It took the birth of my daughter six years ago for my dreams of becoming an author to crystallise. I’d always devoured books and studied literature at university but as my belly grew, I realised I wanted something more for myself than the political world I was swimming in. I already had a portfolio of unfinished stories on my hard drive. Admitting writing was part of my identity was freeing.
My natural preferences as a reader and writer are for literary and fantasy fiction. My shelves are lined with Margaret Atwood, Neil Gaiman, Angela Carter, Chimamanda Ngozi Adichie, Jonathan Safran Foer, Khaled Hosseini, Erin Morgenstern, Sarah Waters, Max Frisch, Zadie Smith, Cormac McCarthy, Sylvia Plath, China Miéville and Virginia Woolf. I like my fiction dark and truthful. I want to feel and I don’t always need a happy ending.
What I do need is well realised female characters. That need has heightened as I have aged. I want to read and write about what it means to be a woman, and as a Muslim woman of Indian heritage this has become more important with my increased awareness of the risks to women based on geography and religion.
I want the same for my female characters as I do for the male ones. They don’t have to be strong in the traditional sense of the word. I don’t need muscles or superpowers, although they have their perks. I want characters with agency, who make decisions that drive the plot. I want nuance rather than stereotypes, female characters who embrace their sexuality but are not enslaved by it. Step-mothers should not be wicked witches, nor do they have to be perfect. I want to see flaws and authenticity not cardboard cut-outs, for them to have their own story arcs even if they are not the protagonist.
None of this is new. We have been given reams of compelling female characters in past stories and scripts: Jane Eyre, Scout Finch, Hermione Granger, Arya Stark, Liesel Meminger, Buffy Summers, Alicia Florrick, Beatrix Kiddo and Peggy Carter. But I want more. I don’t want female characters to always be the ones in the background of movie posters to prop up a male lead. Let’s aim for a better ratio of men to women. Give Black Widow her own vehicle dammit. I want female characters not to pass the Bechdel and Sexy Lamp Tests but to surpass them. I want them to break out of Gail Simone’s refrigerator with an axe. I want them to be interesting, conflicted, have their own story purpose and be as significant as their male counterparts.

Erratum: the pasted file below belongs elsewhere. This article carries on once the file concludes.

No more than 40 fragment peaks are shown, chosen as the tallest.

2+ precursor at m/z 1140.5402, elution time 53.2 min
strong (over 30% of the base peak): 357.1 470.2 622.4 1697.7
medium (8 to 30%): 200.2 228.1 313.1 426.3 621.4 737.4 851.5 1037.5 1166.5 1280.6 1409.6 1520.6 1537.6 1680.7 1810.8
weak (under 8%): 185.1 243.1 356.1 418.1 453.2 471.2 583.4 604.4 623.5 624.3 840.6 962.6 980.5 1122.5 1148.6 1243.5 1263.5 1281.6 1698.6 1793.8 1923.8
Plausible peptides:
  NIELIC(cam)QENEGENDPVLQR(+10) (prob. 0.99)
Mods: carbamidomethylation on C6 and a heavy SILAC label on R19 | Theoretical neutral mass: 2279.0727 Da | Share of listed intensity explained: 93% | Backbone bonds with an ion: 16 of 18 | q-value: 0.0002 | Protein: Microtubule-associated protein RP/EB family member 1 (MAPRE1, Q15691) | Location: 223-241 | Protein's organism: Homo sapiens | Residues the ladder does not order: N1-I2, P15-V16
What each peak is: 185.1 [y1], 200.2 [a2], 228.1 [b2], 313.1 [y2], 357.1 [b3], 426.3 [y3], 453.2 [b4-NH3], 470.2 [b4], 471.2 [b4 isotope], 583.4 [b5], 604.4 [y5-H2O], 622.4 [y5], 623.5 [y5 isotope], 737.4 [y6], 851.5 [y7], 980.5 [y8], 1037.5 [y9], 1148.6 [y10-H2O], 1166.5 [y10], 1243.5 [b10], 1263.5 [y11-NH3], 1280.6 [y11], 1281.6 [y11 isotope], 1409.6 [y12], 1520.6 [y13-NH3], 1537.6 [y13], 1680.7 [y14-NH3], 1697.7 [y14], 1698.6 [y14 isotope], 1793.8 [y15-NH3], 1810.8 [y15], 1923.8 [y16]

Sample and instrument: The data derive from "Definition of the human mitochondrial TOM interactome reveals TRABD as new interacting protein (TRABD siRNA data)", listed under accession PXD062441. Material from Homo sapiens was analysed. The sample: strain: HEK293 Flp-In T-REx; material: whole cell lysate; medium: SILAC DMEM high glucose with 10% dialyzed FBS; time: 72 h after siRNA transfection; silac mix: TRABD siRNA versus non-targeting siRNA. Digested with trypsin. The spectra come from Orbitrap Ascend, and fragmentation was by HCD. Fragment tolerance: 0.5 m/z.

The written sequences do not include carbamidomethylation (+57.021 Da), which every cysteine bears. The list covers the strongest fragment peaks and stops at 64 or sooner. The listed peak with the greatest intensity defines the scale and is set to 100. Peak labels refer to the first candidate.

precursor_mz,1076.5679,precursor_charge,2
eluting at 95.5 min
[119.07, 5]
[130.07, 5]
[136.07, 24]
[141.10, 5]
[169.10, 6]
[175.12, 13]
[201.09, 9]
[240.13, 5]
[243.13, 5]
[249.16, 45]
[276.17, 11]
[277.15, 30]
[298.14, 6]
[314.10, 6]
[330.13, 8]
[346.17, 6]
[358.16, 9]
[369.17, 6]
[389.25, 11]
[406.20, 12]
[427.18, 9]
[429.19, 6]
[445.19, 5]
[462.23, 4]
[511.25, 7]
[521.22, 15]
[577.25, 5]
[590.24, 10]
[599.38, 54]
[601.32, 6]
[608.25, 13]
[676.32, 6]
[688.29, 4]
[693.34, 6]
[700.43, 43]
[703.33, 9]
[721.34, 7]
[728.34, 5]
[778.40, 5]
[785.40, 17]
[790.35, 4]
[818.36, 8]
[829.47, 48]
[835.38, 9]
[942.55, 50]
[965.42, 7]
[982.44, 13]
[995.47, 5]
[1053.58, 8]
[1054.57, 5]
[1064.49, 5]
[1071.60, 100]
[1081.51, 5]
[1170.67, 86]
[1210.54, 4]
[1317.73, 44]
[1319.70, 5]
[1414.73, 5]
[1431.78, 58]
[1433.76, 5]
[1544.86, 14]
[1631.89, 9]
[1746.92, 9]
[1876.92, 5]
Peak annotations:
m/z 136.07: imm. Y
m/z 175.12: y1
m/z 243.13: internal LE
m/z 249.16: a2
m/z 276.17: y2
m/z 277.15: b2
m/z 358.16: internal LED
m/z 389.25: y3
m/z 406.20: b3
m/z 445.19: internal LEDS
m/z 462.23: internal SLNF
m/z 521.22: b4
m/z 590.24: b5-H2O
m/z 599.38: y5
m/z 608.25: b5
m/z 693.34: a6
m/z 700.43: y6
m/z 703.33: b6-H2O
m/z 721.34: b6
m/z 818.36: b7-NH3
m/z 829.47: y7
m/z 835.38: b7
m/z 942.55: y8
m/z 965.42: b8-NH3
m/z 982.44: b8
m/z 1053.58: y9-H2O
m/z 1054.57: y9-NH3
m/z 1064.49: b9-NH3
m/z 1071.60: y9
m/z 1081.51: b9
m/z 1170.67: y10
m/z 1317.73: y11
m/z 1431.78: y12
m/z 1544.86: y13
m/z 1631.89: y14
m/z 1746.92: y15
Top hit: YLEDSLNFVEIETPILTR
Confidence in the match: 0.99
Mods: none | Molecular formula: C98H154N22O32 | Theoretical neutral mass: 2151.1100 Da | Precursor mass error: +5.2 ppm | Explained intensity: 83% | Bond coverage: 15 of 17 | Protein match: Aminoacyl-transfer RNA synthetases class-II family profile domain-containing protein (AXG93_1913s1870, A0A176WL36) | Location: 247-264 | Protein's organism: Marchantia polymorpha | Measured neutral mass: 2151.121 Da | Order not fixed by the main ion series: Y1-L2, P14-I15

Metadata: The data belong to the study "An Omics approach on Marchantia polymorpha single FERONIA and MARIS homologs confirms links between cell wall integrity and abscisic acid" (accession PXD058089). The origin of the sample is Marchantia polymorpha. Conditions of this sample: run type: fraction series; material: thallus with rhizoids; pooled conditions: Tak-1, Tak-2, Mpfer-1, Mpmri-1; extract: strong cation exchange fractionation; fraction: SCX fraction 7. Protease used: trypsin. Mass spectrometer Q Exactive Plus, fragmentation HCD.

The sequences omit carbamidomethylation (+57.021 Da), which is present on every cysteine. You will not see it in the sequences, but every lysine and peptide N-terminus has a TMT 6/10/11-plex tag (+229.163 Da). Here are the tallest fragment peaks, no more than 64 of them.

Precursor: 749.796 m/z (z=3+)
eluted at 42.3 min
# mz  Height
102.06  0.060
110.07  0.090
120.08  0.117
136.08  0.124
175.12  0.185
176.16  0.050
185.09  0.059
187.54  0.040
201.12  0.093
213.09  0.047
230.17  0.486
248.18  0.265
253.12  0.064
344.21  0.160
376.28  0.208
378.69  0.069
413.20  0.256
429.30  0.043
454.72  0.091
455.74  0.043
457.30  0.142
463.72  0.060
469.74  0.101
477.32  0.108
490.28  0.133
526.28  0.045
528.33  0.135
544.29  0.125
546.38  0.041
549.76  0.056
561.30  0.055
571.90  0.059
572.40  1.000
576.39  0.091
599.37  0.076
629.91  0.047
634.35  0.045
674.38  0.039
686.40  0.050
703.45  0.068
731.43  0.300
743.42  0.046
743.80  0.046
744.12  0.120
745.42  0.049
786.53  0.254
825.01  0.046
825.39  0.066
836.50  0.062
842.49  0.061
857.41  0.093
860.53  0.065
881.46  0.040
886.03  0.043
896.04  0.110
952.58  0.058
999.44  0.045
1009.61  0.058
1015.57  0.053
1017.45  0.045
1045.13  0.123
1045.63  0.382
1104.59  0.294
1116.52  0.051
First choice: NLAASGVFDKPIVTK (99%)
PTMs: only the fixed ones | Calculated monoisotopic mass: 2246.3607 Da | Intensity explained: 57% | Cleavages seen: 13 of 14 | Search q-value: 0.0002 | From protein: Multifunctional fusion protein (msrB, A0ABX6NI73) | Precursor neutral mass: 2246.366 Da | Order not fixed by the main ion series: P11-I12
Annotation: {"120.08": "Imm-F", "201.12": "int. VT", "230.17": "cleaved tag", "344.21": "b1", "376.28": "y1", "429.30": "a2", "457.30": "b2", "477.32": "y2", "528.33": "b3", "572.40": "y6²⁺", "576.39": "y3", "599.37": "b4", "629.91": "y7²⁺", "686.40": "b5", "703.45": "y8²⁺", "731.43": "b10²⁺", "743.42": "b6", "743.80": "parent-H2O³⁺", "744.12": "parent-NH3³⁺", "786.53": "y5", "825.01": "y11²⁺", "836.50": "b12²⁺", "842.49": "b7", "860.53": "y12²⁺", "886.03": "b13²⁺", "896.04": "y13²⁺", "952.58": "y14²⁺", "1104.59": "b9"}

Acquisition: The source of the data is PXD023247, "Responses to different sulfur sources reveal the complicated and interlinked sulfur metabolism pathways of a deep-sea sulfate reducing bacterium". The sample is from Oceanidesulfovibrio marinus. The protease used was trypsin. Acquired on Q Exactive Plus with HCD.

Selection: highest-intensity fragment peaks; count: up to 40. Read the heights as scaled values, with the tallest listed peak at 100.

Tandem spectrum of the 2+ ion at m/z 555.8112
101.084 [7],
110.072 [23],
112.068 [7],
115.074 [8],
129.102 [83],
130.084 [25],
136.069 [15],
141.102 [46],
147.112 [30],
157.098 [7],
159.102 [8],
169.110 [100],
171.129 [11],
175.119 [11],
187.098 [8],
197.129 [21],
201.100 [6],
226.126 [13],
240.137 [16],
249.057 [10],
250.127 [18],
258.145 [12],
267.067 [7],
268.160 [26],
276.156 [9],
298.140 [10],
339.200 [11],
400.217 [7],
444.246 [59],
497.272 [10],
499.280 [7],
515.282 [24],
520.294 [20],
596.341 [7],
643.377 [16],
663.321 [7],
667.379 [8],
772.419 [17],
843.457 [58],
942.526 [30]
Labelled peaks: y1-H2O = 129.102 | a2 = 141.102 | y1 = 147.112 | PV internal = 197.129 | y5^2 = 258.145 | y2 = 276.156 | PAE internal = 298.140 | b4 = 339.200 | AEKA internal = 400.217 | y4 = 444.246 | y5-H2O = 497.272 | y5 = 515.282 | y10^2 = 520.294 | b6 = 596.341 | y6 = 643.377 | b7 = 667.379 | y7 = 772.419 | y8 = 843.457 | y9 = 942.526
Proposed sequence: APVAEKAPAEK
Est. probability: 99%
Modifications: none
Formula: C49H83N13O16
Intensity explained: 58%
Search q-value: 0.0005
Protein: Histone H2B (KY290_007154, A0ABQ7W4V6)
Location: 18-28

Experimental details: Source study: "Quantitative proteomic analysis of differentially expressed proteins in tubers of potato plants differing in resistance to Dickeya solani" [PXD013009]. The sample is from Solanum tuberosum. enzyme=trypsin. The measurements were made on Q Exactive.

It won’t come as a surprise then that my debut novel, out later this year, features strong women, each fighting her own battle. The Voyeur is a novel set in Mumbai, where romantic love is traditionally played out behind closed doors. The question I asked myself is can a literary novel with romantic elements, set in India featuring a male protagonist, be a vehicle for strong female characters? I hope the answer is yes, and that you’ll grab a copy later in the year to find out.
Until then, you can follow this link for a limited time to receive a literary short called Flashpoint set in 1970s London. It is a story about two very different women: Malek, who is forced to flee Uganda with her two sons and Joyce, whose made up face and pretty window boxes betray what really goes on at home.
There’s also an excerpt of The Voyeur below, in addition to my website and social media links. I’d love for you to keep in touch.
Excerpt of The Voyeur
Tonight had come to pass like every other night since he lost her. As darkness fell, he made his way through the city’s streets in the sticky air, drawn to a white-washed mansion in Juhu he hadn’t visited before. Glittering white lights framed the house as if from a fairy-tale and, as Akash approached, the pungent smell of pink rose bushes overwhelmed him. He crept across the courtyard, camouflaged by the grime and dust that had become his natural attire. It was the best and worst decision he had ever made.